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As the international arbitration community has been witnessing profound changes in the last few years, Korea has kept pace by reinforcing its own international arbitration infrastructure, especially its facilities and equipment, and by updating its rules and procedures to bring them in line with international standards. Specifically, Korea recently opened the Seoul International Dispute Resolution Centre, a venue equipped with cutting-edge technology for arbitration hearings, and is in the process of amending the Arbitration Act of Korea (Arbitration Act) as well as the International Arbitration Rules of the Korean Commercial Arbitration Board (KCAB) as part of its efforts for infrastructure improvement. Moreover, Korea continues to be recognised as a pro-enforcement jurisdiction in approving and enforcing arbitral awards where the Korean court’s refusal to enforce arbitral awards are rare exceptions. This arbitration-friendly stance is well demonstrated in recent court decisions.
This article will introduce the recent international arbitration trends in Korea by highlighting some of the key provisions in the currently proposed amendment to the Arbitration Act and the KCAB International Arbitration Rules and by discussing some of the notable decisions of the lower courts related to international arbitration.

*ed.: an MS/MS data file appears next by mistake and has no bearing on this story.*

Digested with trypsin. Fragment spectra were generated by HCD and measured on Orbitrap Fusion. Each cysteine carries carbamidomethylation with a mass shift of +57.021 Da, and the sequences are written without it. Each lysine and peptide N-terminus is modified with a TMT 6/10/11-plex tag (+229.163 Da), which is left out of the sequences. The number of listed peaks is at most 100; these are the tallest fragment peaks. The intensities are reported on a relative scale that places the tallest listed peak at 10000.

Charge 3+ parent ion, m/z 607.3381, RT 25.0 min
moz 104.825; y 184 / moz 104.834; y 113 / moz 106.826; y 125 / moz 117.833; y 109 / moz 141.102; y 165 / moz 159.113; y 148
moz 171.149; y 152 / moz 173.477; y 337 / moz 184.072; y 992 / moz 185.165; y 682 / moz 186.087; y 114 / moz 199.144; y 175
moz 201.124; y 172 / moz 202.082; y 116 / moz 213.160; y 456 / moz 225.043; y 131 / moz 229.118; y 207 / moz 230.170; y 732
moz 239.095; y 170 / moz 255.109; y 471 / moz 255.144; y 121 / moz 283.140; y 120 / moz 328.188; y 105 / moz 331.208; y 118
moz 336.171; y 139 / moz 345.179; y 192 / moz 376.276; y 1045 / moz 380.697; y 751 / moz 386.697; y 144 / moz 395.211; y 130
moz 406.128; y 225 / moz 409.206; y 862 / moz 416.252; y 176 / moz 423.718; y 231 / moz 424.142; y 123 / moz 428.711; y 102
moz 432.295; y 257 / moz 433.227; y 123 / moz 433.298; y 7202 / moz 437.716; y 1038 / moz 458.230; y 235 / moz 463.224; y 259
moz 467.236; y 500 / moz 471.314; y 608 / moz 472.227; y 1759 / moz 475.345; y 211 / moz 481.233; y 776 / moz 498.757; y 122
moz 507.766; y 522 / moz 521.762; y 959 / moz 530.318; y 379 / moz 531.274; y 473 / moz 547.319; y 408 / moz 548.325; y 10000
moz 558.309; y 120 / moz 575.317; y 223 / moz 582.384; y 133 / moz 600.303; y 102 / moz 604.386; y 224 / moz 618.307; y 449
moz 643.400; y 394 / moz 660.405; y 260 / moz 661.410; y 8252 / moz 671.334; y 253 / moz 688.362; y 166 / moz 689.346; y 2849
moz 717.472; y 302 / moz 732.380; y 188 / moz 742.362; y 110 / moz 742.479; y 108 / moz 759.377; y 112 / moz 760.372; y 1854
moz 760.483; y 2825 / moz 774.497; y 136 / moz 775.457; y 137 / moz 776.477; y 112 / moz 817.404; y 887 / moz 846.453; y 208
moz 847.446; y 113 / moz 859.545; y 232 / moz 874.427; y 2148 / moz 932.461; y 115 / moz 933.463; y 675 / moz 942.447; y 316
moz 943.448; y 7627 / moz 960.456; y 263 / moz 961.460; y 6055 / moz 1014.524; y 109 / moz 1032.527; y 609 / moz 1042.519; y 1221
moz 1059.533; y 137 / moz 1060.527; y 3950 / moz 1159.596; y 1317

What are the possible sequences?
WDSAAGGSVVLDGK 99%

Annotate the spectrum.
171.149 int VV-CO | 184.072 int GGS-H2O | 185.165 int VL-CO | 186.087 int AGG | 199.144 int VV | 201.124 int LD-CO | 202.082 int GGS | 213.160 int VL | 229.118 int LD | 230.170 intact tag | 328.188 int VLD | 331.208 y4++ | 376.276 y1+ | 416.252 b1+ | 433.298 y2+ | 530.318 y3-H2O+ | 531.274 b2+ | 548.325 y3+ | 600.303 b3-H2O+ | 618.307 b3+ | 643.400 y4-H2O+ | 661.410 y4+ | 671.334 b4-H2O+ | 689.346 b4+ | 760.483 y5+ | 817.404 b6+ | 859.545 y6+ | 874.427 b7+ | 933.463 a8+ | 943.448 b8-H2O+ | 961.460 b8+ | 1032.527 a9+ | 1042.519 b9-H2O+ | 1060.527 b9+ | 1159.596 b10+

Proposed amendment to the Korean Arbitration Act
From 2012, there were discussions regarding the need to amend the Arbitration Act to harmonise it with international standards. A special committee was commissioned by the Ministry of Justice to provide specific recommendations on the amendments, culminating in the final draft of the amendments for which a public hearing was held in November of 2014. The proposed amendment is intended to reflect the pro-arbitration stance that has emerged in the international community since Korea’s last amendment to its law in 1999. Of the many amendments that were proposed and are currently being discussed, a few provisions warrant particular attention. In particular, it is noteworthy that the proposed amendment aims to reflect the 2006 UNCITRAL Model Law on International Commercial Arbitration provision relating to the power of the arbitral tribunal to order interim relief, enabling the arbitral tribunal to issue a wide array of interim measures enforceable by court decisions. Additionally, such amendment is designed to simplify the enforcement process of arbitral awards by permitting the court to render a decision to enforce the award in the form of an order rather than in the form of a judgment.1